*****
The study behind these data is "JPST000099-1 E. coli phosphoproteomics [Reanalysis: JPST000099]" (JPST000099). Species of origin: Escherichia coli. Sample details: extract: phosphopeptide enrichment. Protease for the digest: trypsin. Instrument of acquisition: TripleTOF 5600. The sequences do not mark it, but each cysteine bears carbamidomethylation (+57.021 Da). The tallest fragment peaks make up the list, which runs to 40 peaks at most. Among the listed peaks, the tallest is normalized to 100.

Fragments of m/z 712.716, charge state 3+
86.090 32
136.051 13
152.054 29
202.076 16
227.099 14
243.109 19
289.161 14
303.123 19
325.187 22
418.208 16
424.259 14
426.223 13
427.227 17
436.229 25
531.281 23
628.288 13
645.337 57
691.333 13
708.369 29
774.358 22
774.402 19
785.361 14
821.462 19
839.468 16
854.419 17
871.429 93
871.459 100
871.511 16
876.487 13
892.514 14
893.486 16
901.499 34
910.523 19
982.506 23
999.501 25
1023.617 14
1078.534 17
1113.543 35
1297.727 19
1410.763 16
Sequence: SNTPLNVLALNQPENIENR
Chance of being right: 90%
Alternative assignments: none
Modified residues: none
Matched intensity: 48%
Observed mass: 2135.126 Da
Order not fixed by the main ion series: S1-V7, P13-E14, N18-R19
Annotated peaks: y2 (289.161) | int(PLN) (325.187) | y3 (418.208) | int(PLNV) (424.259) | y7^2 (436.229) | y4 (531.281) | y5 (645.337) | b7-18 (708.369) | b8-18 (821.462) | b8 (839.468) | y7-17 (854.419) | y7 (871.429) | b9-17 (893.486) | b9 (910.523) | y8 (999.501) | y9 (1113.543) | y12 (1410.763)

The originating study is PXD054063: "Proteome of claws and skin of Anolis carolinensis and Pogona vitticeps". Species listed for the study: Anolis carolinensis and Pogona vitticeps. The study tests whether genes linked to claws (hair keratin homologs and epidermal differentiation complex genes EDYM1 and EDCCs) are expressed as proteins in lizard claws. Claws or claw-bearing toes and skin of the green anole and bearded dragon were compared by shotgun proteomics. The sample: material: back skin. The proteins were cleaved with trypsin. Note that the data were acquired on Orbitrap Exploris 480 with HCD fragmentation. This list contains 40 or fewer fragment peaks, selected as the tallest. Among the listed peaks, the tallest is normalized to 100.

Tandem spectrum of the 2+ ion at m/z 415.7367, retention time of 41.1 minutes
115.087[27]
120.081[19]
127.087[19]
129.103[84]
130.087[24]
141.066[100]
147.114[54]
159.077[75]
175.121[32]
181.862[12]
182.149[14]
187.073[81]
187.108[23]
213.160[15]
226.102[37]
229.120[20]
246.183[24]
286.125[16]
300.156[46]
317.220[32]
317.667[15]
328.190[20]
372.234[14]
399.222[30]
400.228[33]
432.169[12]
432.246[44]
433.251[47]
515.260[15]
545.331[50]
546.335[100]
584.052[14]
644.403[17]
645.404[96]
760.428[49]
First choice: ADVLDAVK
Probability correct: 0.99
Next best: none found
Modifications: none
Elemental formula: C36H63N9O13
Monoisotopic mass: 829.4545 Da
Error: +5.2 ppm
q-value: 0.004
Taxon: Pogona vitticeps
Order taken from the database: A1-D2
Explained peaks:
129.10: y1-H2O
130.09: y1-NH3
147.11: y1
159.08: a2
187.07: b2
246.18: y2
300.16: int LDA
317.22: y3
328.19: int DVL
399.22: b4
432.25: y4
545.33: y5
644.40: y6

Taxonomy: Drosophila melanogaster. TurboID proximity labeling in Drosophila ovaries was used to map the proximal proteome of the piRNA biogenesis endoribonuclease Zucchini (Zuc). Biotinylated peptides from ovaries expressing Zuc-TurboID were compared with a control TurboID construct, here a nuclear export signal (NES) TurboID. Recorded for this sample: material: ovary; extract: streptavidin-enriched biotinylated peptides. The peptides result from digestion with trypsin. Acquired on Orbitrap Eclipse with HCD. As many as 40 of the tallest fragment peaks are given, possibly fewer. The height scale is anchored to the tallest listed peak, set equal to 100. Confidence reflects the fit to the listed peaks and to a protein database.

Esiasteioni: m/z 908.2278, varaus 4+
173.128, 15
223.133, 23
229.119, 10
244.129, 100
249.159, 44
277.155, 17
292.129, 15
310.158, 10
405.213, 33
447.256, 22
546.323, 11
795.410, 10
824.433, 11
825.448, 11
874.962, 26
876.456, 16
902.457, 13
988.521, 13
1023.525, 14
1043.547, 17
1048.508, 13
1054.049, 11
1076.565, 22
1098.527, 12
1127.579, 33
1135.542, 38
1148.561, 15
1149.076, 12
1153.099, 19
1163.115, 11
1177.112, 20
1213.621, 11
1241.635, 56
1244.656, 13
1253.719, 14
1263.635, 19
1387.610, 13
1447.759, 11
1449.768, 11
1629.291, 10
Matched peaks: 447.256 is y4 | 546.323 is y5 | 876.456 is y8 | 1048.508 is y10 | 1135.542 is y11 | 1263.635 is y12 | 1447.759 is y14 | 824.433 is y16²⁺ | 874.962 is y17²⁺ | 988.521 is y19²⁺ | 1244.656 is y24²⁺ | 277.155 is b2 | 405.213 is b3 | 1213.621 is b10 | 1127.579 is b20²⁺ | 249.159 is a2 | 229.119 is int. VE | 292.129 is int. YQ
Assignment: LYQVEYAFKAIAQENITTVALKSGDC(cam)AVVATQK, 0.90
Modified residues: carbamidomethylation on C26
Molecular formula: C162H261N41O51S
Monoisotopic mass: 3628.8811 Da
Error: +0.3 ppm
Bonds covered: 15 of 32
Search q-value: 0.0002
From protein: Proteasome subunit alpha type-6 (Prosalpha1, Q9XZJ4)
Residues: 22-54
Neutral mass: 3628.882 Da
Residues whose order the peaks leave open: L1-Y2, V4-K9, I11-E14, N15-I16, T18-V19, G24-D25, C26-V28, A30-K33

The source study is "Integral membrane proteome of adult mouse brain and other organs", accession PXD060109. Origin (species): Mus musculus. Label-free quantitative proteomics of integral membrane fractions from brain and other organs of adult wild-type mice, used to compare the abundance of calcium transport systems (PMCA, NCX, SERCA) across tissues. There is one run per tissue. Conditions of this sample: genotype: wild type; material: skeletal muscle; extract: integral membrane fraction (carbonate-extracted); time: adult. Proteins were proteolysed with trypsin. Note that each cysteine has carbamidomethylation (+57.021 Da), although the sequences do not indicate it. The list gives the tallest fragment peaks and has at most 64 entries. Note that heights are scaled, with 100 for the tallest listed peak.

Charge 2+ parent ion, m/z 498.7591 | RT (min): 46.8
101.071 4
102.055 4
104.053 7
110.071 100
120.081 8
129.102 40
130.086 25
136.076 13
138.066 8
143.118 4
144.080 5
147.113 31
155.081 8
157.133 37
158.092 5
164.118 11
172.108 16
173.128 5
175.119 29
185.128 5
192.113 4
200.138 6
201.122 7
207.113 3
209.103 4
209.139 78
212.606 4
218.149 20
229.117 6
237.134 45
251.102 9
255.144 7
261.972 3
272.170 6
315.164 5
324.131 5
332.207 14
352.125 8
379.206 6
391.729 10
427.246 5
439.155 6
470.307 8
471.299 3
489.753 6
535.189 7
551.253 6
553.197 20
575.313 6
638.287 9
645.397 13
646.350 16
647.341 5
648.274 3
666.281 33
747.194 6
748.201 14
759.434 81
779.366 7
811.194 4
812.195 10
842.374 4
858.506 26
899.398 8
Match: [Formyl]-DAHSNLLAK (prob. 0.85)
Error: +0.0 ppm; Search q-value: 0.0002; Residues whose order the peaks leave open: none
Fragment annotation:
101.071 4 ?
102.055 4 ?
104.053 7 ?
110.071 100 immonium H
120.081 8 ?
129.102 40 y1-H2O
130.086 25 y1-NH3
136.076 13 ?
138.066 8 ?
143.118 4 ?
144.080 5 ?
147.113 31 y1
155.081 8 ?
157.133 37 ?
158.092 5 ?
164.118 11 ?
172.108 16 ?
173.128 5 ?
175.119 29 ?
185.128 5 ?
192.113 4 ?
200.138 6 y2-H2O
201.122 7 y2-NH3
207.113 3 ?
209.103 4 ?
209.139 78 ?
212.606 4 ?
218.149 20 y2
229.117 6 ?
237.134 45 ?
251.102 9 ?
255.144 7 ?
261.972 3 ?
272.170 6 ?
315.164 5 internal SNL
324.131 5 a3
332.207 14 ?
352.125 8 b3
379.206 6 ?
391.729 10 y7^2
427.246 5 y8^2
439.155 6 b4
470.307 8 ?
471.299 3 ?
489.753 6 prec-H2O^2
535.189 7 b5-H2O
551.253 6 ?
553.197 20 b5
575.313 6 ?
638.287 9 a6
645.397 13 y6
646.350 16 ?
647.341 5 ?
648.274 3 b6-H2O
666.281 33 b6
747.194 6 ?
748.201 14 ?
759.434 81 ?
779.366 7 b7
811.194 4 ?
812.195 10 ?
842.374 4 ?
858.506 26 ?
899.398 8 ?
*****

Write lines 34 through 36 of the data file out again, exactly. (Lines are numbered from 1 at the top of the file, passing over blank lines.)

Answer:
901.499 34
910.523 19
982.506 23